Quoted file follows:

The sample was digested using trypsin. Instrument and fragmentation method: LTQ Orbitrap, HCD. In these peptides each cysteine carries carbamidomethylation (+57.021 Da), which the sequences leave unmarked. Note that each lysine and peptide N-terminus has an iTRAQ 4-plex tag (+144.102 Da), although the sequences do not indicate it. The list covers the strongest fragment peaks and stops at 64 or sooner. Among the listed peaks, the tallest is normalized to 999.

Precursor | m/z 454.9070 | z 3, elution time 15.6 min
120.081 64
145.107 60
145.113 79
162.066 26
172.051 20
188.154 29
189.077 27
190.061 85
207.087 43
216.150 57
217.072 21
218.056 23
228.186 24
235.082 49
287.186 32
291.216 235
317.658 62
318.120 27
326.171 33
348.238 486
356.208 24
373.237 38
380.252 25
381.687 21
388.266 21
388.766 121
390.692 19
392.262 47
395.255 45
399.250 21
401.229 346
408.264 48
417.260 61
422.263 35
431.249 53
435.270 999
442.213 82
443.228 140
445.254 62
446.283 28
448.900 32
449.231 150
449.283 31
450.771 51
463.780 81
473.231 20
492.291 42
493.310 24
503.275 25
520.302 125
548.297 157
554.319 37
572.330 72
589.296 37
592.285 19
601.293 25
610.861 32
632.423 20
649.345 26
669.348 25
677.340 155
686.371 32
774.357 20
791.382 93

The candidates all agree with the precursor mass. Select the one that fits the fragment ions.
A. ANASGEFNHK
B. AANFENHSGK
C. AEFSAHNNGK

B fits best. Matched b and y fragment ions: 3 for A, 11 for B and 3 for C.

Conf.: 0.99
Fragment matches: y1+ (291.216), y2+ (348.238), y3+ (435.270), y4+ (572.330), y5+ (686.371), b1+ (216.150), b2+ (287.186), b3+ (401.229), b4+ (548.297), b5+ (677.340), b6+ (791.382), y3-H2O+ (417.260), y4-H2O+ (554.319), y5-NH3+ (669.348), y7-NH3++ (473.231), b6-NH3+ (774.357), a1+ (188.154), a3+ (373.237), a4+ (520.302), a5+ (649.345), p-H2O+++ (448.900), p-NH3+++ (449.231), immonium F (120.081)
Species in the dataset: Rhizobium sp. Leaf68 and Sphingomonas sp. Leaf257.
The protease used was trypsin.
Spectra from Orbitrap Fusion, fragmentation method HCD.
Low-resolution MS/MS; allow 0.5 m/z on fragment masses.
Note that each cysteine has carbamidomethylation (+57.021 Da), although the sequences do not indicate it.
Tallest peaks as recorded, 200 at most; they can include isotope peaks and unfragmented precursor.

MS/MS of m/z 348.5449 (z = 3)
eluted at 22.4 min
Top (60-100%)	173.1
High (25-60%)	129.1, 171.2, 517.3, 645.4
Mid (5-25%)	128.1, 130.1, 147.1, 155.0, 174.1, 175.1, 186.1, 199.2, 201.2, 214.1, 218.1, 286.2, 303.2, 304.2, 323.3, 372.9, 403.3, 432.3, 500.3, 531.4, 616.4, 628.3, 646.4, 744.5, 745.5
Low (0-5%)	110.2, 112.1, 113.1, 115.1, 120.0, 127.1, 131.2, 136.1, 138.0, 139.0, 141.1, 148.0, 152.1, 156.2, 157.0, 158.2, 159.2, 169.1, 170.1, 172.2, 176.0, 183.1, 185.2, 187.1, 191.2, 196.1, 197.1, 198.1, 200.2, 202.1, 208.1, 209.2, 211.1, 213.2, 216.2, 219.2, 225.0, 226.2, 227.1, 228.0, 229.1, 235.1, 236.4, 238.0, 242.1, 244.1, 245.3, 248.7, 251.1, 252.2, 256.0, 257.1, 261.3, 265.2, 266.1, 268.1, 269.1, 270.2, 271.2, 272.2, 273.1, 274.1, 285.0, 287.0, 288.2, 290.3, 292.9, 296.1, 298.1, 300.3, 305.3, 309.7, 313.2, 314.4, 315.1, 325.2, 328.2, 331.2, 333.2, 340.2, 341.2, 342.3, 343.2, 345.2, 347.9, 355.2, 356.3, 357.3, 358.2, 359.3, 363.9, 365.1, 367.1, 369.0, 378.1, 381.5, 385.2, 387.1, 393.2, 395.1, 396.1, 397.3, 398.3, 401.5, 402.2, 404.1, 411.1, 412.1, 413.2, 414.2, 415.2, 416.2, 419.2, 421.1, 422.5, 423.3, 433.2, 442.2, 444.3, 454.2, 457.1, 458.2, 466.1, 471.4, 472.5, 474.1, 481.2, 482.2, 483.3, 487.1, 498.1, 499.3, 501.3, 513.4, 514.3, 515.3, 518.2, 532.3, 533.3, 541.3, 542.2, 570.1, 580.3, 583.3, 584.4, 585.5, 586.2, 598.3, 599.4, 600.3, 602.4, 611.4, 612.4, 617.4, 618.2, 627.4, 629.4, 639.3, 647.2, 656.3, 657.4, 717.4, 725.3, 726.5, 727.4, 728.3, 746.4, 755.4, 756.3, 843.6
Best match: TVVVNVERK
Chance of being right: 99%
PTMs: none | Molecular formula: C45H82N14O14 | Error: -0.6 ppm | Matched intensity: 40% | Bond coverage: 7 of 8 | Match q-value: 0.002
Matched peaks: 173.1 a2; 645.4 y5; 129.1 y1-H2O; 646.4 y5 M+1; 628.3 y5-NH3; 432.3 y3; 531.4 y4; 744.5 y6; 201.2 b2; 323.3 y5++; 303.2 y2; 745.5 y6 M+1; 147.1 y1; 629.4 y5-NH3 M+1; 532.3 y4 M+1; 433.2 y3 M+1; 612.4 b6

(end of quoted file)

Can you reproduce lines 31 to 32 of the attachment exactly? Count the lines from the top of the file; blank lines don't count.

395.255 45
399.250 21